Lest any official should say that nothing can ever please us Egyptians, let me start by spelling out my appreciation of the development of the road networks in the eastern Cairo suburbs of Heliopolis, Nasr City and their surroundings during the last 18 months. The widening of roads and construction of flyovers served to solve the notorious traffic congestion at intersections, and achieved remarkable traffic fluidity. The target of this ambitious work was to relieve the congestion on the roads that lead to the Cairo-Suez and the Cairo-Ismailiya highways which were witnessing huge escalation in traffic from Cairo to the new urban settlements that had sprung up alongside these roads. It was also foreseen that the road development conducted would serve to accommodate more future traffic between Cairo and Egypt’s New Administrative Capital which can be reached through these two highways.
On the ground, the road development paid off in admirable traffic fluidity, but Heliopolis residents had to accept to pay a price in losing vast green spaces in the process. The same residents, however, found it impossible to accept for any reason the construction of a flyover that would have straddled some of Heliopolis’s most significant urban and historical spots. The unannounced project of a new flyover was intended to connect the two far flung major roads of Abu-Bakr al-Sedeeq and al-Mirghany. It would start at Safir Square, pass through Othman Ibn Affan Street, Ismailiya Square and Salah Eddin Square, to reach the famous square where Heliopolis’s oldest church known as the Basilique stands, and on to al-Ahram Street, ending at al-Etihadiya Palace—today the presidency headquarters—and Heliopolis Sporting Club. The prospective flyover would have barged into a substantial Heliopolis axis that brims with landmarks and buildings which carry invaluable historical, architectural and cultural worth. It came as a huge shock that the officials in charge appeared to be oblivious to the damage entailed; they argued that none of the buildings or landmarks would be touched. They seemed not to realise, or were disregardful of the fact that the overhead traffic would smother the urban style, disfigure it and shut out its visual merit. This can only be described as a crime against civilisation, a crime unfortunately not without precedent in Cairo; one has only to look at Ramses Square or al-Azhar Street.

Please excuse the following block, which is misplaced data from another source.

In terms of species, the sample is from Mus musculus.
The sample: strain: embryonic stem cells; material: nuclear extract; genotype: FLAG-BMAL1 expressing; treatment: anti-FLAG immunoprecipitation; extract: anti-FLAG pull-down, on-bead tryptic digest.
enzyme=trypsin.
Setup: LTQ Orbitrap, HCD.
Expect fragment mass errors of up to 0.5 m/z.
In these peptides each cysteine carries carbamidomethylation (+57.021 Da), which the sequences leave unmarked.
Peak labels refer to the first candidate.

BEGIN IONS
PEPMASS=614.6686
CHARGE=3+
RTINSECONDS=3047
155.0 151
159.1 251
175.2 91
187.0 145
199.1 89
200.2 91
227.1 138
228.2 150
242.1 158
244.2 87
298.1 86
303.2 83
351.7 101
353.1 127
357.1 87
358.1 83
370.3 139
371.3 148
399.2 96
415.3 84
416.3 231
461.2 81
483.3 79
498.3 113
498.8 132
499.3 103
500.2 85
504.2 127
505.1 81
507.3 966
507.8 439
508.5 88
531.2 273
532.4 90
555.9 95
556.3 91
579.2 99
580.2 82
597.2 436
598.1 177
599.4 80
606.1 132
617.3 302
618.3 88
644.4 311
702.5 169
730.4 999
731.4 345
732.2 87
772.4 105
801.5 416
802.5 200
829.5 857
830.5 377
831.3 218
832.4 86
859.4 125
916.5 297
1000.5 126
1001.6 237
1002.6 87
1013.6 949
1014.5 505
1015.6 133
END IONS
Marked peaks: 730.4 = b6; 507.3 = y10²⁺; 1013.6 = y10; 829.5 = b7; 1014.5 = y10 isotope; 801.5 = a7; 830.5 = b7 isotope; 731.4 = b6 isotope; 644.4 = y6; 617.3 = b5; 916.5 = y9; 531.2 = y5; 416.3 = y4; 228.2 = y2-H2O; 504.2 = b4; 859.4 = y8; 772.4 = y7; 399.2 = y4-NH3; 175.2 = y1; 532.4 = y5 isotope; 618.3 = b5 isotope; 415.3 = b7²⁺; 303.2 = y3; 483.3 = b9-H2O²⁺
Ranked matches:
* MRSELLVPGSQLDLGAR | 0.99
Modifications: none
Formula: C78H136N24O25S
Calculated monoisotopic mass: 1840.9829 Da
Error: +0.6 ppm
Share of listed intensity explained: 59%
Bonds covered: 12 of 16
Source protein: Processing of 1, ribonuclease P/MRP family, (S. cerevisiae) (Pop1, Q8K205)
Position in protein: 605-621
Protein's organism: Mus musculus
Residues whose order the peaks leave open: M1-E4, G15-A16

Heliopolis residents got wind of the prospective flyover once they saw construction and digging equipment positioned in the spots in question. Heated protest erupted everywhere. The people rushed to the MPs and Senators that represented them. These in turn hastened to the construction sites, and followed by addressing the authorities concerned. They demanded full reconsideration of the entire project, explaining the threat it posed on the cultural, urban, environmental and aesthetic fronts. In this context, I will here present a number of expositions on which the demand was based, according to their relevance:
Egypt’s Architects Association issued a statement which started out pointing that the Basilique axis flyover which extended from Safir Square through Othman Ibn Affan and al-Ahram streets on to Heliopolis Sporting Club had not been mentioned in the original plan to develop the Heliopolis axis of Abu Bakr al-Sedeeq, Galaa’ Club, Mirghany, al-Shams Club and Gisr al-Suez Street.
The Basilique flyover, the statement said, follows a path that encompasses buildings, villas, and churches which feature unique architectural styles designed by the Heliopolis Company in 1905 – 1910. It proceeds to the gem of Heliopolis, its most important square which houses the Basilique. The statement reminds that Heliopolis founder Baron Edouard Empain (1852 – 1929) is buried there, and that the church is surrounded by a wide garden and Moorish style buildings designed by the Heliopolis Company. The flyover then passes over al-Ahram Street the prominent landmarks of which include what used to be the 1920 Heliopolis Palace Hotel and is now the Etihadiya presidential palace. The final point of the path is the long-standing Heliopolis Sporting Club, also built in 1920.